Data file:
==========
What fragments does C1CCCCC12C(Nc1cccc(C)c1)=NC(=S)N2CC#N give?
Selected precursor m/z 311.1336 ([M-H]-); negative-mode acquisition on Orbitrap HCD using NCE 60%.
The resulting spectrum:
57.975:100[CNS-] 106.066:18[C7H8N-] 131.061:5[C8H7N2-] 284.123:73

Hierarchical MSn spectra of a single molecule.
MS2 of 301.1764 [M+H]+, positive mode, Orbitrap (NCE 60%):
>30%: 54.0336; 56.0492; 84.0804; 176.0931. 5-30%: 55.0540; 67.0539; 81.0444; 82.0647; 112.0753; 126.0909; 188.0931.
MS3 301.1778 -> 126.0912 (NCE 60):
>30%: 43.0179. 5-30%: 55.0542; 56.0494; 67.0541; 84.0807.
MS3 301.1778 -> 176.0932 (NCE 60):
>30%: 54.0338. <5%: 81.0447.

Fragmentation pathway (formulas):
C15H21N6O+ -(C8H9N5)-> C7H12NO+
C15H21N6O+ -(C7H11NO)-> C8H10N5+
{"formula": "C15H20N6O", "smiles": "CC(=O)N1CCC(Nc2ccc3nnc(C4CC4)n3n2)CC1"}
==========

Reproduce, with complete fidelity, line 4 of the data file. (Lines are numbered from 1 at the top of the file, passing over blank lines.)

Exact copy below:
57.975:100[CNS-] 106.066:18[C7H8N-] 131.061:5[C8H7N2-] 284.123:73